Equal-Pay Win for US Women's Soccer Comes With a Catch

Cheryl Cooky argues athletic superiority shouldn't be a prerequisite
By Kate Seamons,  Newser Staff
Posted Mar 2, 2022 12:15 PM CST
Equal-Pay Win for US Women's Soccer Has Big Shortcoming
United States' Megan Rapinoe, left, and her teammate Alex Morgan, right, react after winning the Women's World Cup final soccer match between the United States and the Netherlands at the Stade de Lyon near Lyon, France, on July 7, 2019.   (AP Photo/Alessandra Tarantino, File)

The US Women's National Team's big win last week didn't happen in a stadium. After a six-year fight, the soccer team reached a settlement with the sport's American governing body. Writing for NBC News, Cheryl Cooky writes their case "is believed to be the first time women athletes in the US sued their employer for gender discrimination—and succeeded." But Cooky, a professor of American studies and women's, gender, and sexuality studies at Purdue, sees this as an instance of winning the battle but not the war for equal pay in women's sports. She zeroes in on the emphasis in this case that the women were deserving of equal pay due to how successful they were, both in terms of wins and generating revenue.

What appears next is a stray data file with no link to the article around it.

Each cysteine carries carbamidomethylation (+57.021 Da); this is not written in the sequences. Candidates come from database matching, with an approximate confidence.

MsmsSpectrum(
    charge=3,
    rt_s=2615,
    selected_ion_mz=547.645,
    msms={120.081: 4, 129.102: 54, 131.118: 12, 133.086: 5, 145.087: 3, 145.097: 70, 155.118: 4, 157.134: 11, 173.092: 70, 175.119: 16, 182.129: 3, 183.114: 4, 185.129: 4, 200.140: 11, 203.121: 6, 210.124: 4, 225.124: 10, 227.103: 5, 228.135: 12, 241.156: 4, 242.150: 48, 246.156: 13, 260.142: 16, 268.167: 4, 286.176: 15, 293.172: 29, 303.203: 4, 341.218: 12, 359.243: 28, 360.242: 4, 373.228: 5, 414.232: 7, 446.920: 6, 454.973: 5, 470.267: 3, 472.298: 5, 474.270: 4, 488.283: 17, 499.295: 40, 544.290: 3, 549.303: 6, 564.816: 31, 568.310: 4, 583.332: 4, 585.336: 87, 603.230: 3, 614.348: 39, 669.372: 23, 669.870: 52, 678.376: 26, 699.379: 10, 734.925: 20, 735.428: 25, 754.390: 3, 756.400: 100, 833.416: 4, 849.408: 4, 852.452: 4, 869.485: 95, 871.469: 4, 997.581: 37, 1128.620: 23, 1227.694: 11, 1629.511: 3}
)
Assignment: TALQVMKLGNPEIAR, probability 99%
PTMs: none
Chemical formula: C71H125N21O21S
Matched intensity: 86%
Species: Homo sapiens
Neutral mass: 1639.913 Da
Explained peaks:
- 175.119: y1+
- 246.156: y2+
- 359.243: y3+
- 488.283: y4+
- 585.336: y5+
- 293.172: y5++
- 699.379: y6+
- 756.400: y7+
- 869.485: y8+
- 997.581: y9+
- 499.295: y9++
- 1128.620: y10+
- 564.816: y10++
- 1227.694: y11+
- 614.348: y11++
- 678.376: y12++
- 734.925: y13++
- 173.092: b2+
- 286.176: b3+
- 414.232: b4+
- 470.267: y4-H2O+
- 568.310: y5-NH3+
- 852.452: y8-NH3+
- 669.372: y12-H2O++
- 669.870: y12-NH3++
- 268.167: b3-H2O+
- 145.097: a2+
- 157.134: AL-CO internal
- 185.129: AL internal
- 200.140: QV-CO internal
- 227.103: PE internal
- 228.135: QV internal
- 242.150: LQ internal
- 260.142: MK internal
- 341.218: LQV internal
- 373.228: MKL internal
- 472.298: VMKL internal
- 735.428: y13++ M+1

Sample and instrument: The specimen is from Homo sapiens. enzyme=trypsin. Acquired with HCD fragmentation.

Cooky runs through the stats that have been regularly cited as part of the USWNT's fight: The men's team, for instance, has failed to even qualify for the last three summer Olympics and hasn't finished a World Cup any higher than third (and that in 1930), while the USWNT has won four World Cups, with its 2019 win reeling in 1.2 billion viewers—the most of any English-language soccer match in US history. Cooky also notes the numbers do an effective job of poking holes into long-running arguments about the women's game not being as exciting or attracting as many viewers. "Yet equality will not be possible if women, in order to be treated fairly and equitably, must surpass the achievements of men," she writes. (Read the full argument here.)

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